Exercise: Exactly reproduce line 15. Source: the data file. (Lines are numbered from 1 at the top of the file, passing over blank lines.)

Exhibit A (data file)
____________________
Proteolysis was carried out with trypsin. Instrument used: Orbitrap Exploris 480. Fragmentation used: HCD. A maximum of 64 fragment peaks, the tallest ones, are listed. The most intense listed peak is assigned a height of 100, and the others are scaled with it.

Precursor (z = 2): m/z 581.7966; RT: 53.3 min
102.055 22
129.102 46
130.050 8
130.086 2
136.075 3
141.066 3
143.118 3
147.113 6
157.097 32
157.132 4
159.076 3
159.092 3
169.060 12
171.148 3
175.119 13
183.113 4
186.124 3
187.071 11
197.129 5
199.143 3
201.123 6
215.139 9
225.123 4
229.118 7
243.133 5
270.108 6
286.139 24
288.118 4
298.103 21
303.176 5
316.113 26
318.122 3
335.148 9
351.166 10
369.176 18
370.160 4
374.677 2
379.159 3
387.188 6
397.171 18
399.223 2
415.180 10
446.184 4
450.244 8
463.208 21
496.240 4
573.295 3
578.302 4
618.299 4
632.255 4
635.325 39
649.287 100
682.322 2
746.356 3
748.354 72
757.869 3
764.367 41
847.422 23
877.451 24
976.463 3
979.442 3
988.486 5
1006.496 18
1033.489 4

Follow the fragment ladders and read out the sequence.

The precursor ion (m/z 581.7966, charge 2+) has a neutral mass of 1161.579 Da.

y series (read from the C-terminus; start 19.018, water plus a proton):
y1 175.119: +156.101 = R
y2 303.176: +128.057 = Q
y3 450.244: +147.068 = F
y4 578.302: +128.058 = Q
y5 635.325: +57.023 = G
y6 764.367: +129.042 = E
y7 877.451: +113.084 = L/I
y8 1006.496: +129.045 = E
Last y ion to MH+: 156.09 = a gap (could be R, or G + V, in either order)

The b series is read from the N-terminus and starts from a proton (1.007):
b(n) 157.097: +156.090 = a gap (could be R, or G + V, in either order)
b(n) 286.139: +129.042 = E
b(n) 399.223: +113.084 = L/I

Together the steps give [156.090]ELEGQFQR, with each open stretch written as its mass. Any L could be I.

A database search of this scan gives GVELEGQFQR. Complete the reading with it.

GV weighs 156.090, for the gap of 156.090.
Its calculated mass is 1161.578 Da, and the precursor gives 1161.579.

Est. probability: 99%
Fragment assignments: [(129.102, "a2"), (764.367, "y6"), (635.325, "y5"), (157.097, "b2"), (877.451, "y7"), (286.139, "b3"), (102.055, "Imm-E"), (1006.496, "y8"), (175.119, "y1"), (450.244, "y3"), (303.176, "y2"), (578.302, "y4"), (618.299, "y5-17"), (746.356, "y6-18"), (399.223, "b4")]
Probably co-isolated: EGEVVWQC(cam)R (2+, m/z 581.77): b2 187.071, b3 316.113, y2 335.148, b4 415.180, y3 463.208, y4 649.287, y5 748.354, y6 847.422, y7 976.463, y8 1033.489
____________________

169.060 12